Aloo Mattar (Potato and Pea Curry)

Visit the Indian Food Glossary for information on the ingredients in this recipe
Aloo Mattar

Aloo mattar is a classic Punjabi dish consisting of potatoes and green peas simmered in a spicy tomato gravy. Those are the central components of the dish, although spicing and preparation varies from cook to cook. This is my latest version of this dish that usually appears on most of the menus at the Indian restaurants I have dined at. I don't order it as much as I would like, as I am usually torn between it and mattar paneer. Although you can never get enough peas in my opinion, I usually end up just ordering one or the other and then choose other options from the menu.

Potato and Pea Curry

The fun part is both of those dishes are easy to prepare at home, so you don't have to wait until you dine out to enjoy them. In fact, with some basic knowledge of Indian cuisine and some staples on hand, you'll be cooking up even finer curries than those found at your local Indian restaurants. To complete the experience, consider serving the curry with homemade savory Indian flat breads, and a steaming hot bed of fresh cooked white rice.

I've served this warming vegetable dish with savory rice and urad dal pancakes (dosas) for a complete and satisfying meal.

Aloo Mattar

Notes: Adjust the water as necessary to achieve your desired consistency. I generally like my curries fairly thick, so I only used about 1 1/2 cups of water.

I chose not to use garlic or onion this time, but you may add some if you wish. Add to the pan after the seeds are done and stir and fry for a few minutes before you add the ground spices and other ingredients.

Aloo Mattar (Potato and Pea Curry)Aloo Mattar (Potato and Pea Curry)
Recipe by
Cuisine: Indian
Published on January 13, 2014

Classic Indian potato and pea curry simmered in a smoky, tangy and spicy tomato sauce

Preparation: 20 minutes
Cooking time: 1 hour 15 to 20 minutes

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  • 4 medium potatoes (2 lbs or 900 g), scrubbed
  • 2 tablespoons sesame oil
  • 1 teaspoon cumin seeds
  • 1 teaspoon brown mustard seeds
  • 1/2 teaspoon kalonji (nigella or black onion) seeds (optional)
  • 1 1/2 tablespoons ground coriander
  • 1/2 teaspoon ground turmeric
  • 1/2 teaspoon paprika
  • 1/2 teaspoon amchoor powder (optional)
  • pinch of asafetida
  • 2 to 3 fresh green or red chilies, seeded and finely chopped
  • 1-inch piece fresh ginger, minced or grated
  • 1 large tomato, finely chopped
  • 1 large bunch fresh cilantro (about 3/4 cup), finely chopped
  • 1 1/2 cup fresh or frozen peas, defrosted
  • 1 1/2 to 2 cups water
  • 1 teaspoon sea salt, or to taste
  • 2 to 3 teaspoons dried fenugreek (methi) leaves, crumbled
  • 1/2 teaspoon garam masala
  • juice from 1 small lemon (2 tablespoons)
  • Preheat an oven to 425°F. Poke small holes in the potatoes with a fork. Roast for 40 minutes until the potatoes are just fork tender. (Alternately, you can boil the potatoes.) Set aside to cool. When cool, remove the skin and cut into bite-size pieces.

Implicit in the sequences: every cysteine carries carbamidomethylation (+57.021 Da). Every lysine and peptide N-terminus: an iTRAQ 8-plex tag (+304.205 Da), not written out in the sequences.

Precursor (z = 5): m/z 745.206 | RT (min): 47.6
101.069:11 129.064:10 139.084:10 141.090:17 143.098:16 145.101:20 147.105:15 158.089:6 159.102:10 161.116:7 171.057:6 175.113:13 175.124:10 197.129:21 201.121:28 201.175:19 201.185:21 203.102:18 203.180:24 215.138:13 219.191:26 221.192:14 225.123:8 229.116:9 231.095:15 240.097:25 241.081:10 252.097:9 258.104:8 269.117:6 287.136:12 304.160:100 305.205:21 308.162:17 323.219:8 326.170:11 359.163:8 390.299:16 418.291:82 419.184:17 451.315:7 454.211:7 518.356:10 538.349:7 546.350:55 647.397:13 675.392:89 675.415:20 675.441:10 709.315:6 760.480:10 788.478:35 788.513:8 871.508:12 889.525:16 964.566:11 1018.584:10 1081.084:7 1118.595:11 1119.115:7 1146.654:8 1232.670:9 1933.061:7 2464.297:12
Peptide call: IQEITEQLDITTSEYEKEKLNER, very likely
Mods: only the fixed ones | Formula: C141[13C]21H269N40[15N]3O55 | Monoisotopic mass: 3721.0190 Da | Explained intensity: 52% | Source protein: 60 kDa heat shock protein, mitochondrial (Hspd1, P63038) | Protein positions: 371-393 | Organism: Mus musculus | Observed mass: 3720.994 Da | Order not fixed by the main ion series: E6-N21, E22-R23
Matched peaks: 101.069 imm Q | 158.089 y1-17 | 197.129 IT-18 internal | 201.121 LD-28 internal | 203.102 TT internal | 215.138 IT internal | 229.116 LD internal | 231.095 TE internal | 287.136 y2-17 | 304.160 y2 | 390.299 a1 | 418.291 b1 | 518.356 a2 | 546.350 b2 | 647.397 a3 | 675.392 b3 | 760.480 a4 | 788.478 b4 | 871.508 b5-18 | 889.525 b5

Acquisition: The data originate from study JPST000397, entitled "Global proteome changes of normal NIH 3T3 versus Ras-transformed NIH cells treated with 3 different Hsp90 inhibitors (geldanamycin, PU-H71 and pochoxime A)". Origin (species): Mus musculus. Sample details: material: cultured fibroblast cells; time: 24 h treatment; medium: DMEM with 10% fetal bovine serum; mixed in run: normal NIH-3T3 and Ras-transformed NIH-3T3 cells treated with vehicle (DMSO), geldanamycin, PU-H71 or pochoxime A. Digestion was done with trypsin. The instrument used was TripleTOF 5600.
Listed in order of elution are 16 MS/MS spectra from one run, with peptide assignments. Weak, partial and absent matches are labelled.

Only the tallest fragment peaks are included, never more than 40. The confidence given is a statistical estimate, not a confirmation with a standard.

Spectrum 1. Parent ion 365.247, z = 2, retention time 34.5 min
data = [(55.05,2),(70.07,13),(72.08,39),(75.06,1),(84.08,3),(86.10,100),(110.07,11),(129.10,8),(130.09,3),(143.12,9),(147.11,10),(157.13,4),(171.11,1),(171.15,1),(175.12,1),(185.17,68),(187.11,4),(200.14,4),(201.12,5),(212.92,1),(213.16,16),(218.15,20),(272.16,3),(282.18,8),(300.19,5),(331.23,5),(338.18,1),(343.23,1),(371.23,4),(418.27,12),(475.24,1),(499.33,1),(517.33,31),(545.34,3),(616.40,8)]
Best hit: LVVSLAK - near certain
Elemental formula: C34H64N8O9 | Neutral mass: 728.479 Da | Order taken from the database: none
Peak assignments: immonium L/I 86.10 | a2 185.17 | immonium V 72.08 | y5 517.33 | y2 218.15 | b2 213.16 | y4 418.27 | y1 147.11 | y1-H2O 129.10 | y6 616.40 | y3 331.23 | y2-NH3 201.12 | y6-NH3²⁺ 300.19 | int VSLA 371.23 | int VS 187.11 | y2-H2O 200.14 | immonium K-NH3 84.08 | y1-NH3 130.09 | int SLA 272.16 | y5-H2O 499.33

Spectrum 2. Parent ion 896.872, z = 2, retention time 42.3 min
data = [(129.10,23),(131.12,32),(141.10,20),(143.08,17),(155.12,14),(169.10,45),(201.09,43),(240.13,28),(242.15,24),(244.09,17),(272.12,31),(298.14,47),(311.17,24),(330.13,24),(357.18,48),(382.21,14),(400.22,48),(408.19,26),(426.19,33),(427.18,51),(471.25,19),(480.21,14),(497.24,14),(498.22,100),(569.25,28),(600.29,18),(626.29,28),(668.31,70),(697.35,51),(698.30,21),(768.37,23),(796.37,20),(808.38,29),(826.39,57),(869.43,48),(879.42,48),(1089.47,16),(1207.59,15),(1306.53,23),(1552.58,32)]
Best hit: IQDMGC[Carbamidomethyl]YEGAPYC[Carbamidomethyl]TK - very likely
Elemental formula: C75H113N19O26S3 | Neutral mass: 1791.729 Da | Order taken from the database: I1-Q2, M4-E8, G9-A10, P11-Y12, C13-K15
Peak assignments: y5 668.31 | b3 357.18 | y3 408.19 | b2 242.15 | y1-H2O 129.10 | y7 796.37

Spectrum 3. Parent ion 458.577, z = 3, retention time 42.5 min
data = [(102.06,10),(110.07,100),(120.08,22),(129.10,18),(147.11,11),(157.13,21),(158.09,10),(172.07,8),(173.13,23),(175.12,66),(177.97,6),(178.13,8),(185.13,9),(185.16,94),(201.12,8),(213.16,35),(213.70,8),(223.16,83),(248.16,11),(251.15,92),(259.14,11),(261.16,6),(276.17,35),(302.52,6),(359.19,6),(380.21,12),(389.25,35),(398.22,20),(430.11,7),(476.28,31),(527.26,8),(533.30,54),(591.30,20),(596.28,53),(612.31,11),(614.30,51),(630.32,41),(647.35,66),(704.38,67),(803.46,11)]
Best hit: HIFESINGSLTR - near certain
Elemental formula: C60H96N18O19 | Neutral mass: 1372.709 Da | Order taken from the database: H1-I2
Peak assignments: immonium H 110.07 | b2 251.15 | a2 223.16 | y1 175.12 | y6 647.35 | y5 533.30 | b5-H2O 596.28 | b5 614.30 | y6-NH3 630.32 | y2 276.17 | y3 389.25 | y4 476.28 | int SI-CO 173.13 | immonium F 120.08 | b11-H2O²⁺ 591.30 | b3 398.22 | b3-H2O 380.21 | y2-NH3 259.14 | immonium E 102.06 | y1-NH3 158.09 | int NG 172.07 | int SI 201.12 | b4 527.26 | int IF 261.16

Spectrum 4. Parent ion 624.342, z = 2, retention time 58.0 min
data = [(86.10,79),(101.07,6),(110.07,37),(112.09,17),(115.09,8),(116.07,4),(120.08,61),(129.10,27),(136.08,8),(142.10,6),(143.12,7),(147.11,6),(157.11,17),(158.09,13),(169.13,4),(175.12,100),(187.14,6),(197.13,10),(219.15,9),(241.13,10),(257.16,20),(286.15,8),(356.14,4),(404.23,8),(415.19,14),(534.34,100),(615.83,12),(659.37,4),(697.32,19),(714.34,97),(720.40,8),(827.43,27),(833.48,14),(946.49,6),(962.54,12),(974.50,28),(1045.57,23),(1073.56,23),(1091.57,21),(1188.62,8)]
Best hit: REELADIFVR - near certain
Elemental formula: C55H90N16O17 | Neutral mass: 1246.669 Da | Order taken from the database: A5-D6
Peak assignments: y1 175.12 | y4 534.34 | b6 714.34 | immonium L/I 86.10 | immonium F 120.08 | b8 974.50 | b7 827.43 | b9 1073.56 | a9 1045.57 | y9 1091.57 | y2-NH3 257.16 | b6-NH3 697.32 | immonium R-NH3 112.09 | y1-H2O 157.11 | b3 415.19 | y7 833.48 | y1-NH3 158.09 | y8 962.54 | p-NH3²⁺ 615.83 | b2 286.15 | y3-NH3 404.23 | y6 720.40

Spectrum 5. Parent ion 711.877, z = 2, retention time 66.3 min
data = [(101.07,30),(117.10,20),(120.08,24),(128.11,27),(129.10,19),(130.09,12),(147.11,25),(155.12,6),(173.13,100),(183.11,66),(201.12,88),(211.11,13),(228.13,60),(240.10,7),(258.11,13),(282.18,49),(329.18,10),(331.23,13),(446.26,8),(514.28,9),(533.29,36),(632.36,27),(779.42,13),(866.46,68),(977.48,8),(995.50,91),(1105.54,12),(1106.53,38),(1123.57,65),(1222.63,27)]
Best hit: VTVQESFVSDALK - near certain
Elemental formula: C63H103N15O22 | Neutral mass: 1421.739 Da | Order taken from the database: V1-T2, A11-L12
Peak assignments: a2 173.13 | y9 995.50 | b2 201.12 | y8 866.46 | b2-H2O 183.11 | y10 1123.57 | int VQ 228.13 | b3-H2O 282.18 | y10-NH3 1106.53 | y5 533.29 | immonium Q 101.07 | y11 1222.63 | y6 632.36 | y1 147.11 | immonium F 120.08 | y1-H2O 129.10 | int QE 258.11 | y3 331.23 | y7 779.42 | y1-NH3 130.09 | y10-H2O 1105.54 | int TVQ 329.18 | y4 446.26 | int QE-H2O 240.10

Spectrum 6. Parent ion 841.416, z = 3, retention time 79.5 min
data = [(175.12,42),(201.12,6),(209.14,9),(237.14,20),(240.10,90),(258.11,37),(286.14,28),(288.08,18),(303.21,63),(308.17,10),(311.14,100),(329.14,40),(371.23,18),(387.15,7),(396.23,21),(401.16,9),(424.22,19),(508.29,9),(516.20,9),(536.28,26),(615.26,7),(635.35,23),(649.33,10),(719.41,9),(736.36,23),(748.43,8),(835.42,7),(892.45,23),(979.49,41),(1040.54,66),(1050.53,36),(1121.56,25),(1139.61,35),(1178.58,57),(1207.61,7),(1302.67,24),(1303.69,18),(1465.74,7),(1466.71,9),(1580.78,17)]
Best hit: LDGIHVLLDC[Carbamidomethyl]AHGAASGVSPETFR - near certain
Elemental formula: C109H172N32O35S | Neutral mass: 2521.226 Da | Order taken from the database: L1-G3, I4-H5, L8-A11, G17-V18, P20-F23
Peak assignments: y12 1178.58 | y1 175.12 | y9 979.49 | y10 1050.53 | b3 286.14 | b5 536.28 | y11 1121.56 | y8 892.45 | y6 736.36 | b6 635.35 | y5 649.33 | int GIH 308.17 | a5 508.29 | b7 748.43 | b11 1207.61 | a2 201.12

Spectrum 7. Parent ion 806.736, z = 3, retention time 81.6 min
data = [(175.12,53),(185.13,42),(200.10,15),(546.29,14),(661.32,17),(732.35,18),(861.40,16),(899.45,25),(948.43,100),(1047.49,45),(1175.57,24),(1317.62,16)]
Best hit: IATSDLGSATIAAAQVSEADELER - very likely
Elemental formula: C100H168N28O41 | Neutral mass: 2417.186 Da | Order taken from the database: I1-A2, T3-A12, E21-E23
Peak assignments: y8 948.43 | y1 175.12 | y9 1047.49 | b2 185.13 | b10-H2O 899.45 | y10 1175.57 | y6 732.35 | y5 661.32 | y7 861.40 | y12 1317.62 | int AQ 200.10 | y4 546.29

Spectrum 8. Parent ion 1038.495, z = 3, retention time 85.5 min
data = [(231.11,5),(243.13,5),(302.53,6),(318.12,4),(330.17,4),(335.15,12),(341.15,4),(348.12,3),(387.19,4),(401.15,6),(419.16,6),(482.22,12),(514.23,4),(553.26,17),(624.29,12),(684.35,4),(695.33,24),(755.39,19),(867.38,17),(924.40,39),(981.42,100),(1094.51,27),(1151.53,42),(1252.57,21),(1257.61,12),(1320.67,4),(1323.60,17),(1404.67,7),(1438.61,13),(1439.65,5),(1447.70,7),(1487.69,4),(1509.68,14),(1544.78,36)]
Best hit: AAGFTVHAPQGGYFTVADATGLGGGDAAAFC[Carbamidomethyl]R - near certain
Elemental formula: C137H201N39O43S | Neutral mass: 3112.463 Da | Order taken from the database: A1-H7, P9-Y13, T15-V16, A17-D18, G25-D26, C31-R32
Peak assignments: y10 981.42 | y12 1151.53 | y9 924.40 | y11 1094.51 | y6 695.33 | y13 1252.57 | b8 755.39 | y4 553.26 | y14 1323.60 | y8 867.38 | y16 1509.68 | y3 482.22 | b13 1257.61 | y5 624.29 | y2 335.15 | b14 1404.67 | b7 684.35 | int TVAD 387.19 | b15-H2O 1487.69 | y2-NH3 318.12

• Heat the oil in a large heavy-bottomed saucepan over medium-high heat. When hot, toss in the cumin seeds, mustard seeds and kalonji seeds if using. Fry for 30 to 60 seconds until the mustard seeds turn grey and begin to splutter and pop. Add the coriander, turmeric, paprika, amchoor (if using), asafetida, chilies and ginger. Stir once or twice and then add the tomatoes and half of the cilantro. Simmer uncovered until the sauce has thickened, stirring occasionally — about 10 to 12 minutes.

  • Reduce the heat to medium-low and gently stir in the potato. Cook uncovered, stirring occasionally, for 5 minutes. Stir in the peas and cook for another few minutes.

  • Pour in 1 1/2 cups of water and bring to a boil. Stir in the salt, reduce the heat to medium-low, cover, and simmer for another 5 to 7 minutes, stirring on occasion, until the potatoes are nice and tender, but not falling apart. Add more water to achieve the desired consistency of the gravy.

  • Stir in the rest of the cilantro, the fenugreek leaves and garam masala. Simmer for another few minutes, then stir in the lemon juice.

  • Serve hot, garnished with some cilantro if desired, alongside Indian flat breads such as dosas or naan, and a bed of fresh cooked basmati rice.

Makes 4 to 6 servings

Aloo Matar

Other vegetable curries you are sure to enjoy from Lisa's Kitchen:
Mushroom Masala (Succulent Mushrooms with Tomatoes and Spices)
Paneer and Mixed Vegetables in a Creamy Gravy
Mushroom Curry Simmered in a Fenugreek Cream Sauce with Green Peas
Aloo Gobi (Curried Cauliflower and Potatoes)

On the top of the reading stack: Bartleby by Herman Melville

Audio Accompaniment: Thom Brennan - Mist (album)


Swathi said...

Delicious aloo mattar curry Lisa love it.

Joanne said...

Aloo mattar is definitely one of my favorite things to order when we go out for Indian food. Can't believe I've yet to attempt it at home!

Francesca said...

A reminder for me to make some Aloo Mattar. And I might have a look at the Gobi recipes too. This one looks like a tasty version.